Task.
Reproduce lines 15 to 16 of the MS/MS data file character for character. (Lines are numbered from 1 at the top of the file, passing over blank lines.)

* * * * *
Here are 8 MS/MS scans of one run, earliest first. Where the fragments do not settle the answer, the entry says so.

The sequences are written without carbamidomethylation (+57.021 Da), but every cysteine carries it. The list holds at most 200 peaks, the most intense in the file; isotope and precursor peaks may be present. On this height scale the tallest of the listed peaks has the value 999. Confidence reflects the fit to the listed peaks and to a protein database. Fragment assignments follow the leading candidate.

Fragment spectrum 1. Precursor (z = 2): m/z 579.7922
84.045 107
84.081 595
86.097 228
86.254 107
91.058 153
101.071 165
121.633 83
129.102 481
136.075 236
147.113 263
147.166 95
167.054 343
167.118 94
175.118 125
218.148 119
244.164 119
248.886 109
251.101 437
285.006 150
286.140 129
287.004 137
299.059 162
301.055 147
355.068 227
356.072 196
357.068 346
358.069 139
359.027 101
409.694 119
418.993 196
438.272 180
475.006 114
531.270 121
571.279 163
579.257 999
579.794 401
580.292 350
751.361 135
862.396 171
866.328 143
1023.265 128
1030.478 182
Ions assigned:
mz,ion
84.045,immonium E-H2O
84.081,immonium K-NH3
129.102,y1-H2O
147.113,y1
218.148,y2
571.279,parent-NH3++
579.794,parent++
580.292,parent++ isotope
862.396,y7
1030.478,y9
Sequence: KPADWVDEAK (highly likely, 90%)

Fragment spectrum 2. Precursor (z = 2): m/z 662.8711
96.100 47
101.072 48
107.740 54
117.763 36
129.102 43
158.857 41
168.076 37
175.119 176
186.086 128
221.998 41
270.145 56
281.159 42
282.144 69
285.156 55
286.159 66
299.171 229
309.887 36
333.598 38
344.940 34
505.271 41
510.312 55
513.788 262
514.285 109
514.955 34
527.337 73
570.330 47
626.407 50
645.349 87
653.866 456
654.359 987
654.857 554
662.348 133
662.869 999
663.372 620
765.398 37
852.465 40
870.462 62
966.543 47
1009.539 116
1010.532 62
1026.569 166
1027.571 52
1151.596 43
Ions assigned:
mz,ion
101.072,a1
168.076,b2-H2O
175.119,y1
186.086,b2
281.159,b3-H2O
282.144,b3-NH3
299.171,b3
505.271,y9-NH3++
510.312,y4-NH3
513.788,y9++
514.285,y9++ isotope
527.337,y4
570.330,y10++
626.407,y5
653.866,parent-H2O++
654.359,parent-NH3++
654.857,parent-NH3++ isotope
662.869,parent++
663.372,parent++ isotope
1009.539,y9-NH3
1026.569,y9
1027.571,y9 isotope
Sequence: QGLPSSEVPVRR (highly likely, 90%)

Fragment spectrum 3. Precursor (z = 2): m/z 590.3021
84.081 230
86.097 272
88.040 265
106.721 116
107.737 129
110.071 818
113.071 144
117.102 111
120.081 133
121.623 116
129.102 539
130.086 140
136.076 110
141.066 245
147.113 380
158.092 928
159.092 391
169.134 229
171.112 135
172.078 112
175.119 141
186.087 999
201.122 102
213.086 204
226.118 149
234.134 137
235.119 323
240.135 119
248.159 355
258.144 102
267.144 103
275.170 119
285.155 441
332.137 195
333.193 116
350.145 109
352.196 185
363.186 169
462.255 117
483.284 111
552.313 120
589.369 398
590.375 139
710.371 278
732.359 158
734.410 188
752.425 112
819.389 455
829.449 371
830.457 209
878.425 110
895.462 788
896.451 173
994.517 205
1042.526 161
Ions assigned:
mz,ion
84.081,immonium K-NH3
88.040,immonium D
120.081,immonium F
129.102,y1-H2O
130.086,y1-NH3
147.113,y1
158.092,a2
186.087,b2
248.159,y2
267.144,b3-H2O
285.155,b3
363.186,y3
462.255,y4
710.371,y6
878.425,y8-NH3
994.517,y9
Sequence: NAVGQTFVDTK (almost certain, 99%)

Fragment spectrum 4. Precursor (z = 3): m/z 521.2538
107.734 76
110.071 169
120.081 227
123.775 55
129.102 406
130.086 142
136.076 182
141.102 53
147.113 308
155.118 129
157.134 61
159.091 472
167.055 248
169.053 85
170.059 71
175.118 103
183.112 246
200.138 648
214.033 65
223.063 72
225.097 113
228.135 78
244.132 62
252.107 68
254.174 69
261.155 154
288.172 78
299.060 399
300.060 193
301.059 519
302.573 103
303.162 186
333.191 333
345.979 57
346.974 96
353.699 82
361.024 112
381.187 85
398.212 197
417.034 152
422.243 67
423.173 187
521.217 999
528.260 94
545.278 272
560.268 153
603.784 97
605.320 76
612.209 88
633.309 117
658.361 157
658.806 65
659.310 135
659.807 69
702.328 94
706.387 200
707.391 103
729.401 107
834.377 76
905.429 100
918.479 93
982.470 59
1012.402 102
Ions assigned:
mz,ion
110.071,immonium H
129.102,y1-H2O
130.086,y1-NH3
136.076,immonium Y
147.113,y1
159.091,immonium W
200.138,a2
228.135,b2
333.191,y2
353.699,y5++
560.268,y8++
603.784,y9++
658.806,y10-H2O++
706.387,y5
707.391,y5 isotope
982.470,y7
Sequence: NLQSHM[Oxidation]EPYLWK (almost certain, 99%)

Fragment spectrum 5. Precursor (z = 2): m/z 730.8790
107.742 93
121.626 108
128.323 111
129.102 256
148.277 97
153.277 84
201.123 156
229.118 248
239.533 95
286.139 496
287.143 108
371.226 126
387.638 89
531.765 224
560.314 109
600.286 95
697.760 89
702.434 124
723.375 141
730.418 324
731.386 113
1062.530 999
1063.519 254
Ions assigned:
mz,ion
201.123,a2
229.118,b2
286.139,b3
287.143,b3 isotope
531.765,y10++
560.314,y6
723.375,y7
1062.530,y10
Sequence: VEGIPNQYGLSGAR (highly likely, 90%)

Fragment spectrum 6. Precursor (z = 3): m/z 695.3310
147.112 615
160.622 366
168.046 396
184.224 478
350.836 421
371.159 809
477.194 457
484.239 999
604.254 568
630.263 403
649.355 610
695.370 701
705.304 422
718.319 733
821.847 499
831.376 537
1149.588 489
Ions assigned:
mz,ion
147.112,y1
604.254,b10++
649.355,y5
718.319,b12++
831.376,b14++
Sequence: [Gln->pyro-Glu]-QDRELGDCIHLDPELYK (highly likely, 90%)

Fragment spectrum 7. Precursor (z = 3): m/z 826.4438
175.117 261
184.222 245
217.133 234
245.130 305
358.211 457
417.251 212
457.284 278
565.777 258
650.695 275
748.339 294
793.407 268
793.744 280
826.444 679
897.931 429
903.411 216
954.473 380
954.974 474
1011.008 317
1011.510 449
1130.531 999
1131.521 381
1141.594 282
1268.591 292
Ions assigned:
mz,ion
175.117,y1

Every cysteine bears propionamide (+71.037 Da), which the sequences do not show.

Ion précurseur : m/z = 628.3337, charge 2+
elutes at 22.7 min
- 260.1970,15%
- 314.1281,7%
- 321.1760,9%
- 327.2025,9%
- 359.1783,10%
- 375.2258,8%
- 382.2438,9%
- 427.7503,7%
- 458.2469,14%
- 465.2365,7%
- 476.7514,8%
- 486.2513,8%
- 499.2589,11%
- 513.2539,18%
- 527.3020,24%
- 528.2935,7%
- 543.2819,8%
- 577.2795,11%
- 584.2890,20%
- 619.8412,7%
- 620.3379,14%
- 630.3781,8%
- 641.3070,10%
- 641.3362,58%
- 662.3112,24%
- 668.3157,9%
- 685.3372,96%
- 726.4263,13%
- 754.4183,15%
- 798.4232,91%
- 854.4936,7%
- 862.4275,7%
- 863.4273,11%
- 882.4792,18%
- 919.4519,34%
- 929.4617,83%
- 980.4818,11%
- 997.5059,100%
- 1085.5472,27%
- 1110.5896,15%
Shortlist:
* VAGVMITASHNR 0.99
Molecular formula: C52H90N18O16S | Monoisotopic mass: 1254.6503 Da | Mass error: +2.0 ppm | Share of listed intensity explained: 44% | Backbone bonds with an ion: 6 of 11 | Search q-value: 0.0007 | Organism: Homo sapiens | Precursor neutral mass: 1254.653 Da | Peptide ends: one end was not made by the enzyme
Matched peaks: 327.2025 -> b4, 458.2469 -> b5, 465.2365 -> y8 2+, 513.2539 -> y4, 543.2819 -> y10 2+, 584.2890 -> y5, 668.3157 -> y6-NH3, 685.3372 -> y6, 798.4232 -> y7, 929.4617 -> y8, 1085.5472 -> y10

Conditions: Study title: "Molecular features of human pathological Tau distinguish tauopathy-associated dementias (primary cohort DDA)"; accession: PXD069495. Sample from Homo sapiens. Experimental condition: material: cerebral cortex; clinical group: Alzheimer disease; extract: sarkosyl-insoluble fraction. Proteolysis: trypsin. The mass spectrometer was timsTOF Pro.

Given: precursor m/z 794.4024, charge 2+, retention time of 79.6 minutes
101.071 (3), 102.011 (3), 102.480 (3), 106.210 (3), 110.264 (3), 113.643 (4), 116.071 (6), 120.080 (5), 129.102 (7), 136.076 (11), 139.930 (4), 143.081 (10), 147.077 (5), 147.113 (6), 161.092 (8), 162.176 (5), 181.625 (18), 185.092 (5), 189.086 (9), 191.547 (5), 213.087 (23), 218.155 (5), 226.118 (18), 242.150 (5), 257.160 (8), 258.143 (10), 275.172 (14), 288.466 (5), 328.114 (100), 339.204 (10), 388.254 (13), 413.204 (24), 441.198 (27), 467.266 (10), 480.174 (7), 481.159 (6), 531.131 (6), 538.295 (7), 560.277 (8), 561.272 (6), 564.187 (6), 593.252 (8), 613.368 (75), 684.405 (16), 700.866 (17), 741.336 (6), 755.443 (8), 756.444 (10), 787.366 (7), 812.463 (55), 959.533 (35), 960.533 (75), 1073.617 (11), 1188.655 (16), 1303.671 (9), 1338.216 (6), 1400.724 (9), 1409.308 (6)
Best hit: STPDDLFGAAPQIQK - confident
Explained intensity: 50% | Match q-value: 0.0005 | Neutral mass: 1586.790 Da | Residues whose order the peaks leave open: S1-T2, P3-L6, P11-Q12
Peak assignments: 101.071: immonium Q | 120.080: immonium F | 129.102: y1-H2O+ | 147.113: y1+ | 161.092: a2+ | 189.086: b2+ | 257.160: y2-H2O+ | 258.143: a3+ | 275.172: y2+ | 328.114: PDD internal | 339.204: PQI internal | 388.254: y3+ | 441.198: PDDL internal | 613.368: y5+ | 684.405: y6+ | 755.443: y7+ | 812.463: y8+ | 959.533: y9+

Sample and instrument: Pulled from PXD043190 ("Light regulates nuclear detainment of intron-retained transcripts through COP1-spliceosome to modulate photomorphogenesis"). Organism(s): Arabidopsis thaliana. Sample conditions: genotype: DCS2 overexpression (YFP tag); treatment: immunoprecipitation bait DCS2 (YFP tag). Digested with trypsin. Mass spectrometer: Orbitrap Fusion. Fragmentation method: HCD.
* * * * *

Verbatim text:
167.054 343
167.118 94